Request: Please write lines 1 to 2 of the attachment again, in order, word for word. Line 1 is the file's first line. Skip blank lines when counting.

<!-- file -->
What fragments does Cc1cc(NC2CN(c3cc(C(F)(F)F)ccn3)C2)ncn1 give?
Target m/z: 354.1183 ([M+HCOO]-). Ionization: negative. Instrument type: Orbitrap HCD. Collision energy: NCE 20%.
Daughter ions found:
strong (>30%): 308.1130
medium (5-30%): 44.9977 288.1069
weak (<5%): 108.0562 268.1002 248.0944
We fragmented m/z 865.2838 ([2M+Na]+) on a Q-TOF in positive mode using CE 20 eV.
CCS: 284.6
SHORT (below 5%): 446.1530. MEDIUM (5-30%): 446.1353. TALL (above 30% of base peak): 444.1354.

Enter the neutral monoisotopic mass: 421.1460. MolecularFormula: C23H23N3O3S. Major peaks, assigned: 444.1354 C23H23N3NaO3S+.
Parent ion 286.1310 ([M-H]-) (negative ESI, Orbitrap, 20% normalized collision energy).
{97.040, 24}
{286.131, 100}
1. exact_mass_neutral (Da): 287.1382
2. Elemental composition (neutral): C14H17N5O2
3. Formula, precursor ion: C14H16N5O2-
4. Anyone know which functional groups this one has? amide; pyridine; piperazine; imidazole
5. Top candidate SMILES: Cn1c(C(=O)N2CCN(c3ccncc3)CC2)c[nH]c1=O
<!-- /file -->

What fragments does Cc1cc(NC2CN(c3cc(C(F)(F)F)ccn3)C2)ncn1 give?
Target m/z: 354.1183 ([M+HCOO]-). Ionization: negative. Instrument type: Orbitrap HCD. Collision energy: NCE 20%.